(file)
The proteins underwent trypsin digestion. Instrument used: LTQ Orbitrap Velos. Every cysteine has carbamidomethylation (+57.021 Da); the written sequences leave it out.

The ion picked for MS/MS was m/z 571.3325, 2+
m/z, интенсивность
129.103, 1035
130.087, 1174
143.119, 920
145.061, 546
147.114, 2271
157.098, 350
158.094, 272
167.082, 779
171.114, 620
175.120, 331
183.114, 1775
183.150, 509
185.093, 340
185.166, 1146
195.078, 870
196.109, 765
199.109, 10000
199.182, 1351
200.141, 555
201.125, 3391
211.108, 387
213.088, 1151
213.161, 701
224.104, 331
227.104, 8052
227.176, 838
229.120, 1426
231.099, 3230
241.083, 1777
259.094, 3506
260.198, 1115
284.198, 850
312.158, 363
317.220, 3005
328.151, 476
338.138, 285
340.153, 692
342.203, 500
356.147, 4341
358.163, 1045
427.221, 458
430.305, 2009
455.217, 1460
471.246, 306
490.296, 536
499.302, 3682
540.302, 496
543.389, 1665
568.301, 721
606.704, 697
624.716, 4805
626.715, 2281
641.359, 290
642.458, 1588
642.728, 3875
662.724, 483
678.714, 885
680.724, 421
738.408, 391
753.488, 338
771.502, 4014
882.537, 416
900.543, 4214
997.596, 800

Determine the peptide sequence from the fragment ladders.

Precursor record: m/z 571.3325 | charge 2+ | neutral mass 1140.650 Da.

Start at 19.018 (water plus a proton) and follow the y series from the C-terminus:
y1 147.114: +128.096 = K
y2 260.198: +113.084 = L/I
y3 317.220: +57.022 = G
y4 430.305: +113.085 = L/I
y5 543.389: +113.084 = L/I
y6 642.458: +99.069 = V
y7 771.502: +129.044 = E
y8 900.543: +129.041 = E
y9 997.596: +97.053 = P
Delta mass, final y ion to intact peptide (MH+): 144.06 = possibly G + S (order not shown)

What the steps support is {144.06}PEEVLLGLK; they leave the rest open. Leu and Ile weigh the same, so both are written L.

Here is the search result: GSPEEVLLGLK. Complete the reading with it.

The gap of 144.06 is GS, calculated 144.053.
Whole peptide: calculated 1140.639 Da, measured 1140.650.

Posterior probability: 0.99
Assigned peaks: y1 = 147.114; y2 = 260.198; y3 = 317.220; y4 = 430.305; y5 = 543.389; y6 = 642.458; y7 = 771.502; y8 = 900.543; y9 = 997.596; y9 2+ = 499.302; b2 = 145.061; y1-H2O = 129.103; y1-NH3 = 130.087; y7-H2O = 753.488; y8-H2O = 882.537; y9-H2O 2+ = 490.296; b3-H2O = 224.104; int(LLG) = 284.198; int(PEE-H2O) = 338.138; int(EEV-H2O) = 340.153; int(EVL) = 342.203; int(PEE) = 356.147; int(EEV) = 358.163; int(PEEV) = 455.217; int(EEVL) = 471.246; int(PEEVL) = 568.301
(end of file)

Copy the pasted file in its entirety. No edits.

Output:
The proteins underwent trypsin digestion. Instrument used: LTQ Orbitrap Velos. Every cysteine has carbamidomethylation (+57.021 Da); the written sequences leave it out.

The ion picked for MS/MS was m/z 571.3325, 2+
m/z, интенсивность
129.103, 1035
130.087, 1174
143.119, 920
145.061, 546
147.114, 2271
157.098, 350
158.094, 272
167.082, 779
171.114, 620
175.120, 331
183.114, 1775
183.150, 509
185.093, 340
185.166, 1146
195.078, 870
196.109, 765
199.109, 10000
199.182, 1351
200.141, 555
201.125, 3391
211.108, 387
213.088, 1151
213.161, 701
224.104, 331
227.104, 8052
227.176, 838
229.120, 1426
231.099, 3230
241.083, 1777
259.094, 3506
260.198, 1115
284.198, 850
312.158, 363
317.220, 3005
328.151, 476
338.138, 285
340.153, 692
342.203, 500
356.147, 4341
358.163, 1045
427.221, 458
430.305, 2009
455.217, 1460
471.246, 306
490.296, 536
499.302, 3682
540.302, 496
543.389, 1665
568.301, 721
606.704, 697
624.716, 4805
626.715, 2281
641.359, 290
642.458, 1588
642.728, 3875
662.724, 483
678.714, 885
680.724, 421
738.408, 391
753.488, 338
771.502, 4014
882.537, 416
900.543, 4214
997.596, 800

Determine the peptide sequence from the fragment ladders.

Precursor record: m/z 571.3325 | charge 2+ | neutral mass 1140.650 Da.

Start at 19.018 (water plus a proton) and follow the y series from the C-terminus:
y1 147.114: +128.096 = K
y2 260.198: +113.084 = L/I
y3 317.220: +57.022 = G
y4 430.305: +113.085 = L/I
y5 543.389: +113.084 = L/I
y6 642.458: +99.069 = V
y7 771.502: +129.044 = E
y8 900.543: +129.041 = E
y9 997.596: +97.053 = P
Delta mass, final y ion to intact peptide (MH+): 144.06 = possibly G + S (order not shown)

What the steps support is {144.06}PEEVLLGLK; they leave the rest open. Leu and Ile weigh the same, so both are written L.

Here is the search result: GSPEEVLLGLK. Complete the reading with it.

The gap of 144.06 is GS, calculated 144.053.
Whole peptide: calculated 1140.639 Da, measured 1140.650.

Posterior probability: 0.99
Assigned peaks: y1 = 147.114; y2 = 260.198; y3 = 317.220; y4 = 430.305; y5 = 543.389; y6 = 642.458; y7 = 771.502; y8 = 900.543; y9 = 997.596; y9 2+ = 499.302; b2 = 145.061; y1-H2O = 129.103; y1-NH3 = 130.087; y7-H2O = 753.488; y8-H2O = 882.537; y9-H2O 2+ = 490.296; b3-H2O = 224.104; int(LLG) = 284.198; int(PEE-H2O) = 338.138; int(EEV-H2O) = 340.153; int(EVL) = 342.203; int(PEE) = 356.147; int(EEV) = 358.163; int(PEEV) = 455.217; int(EEVL) = 471.246; int(PEEVL) = 568.301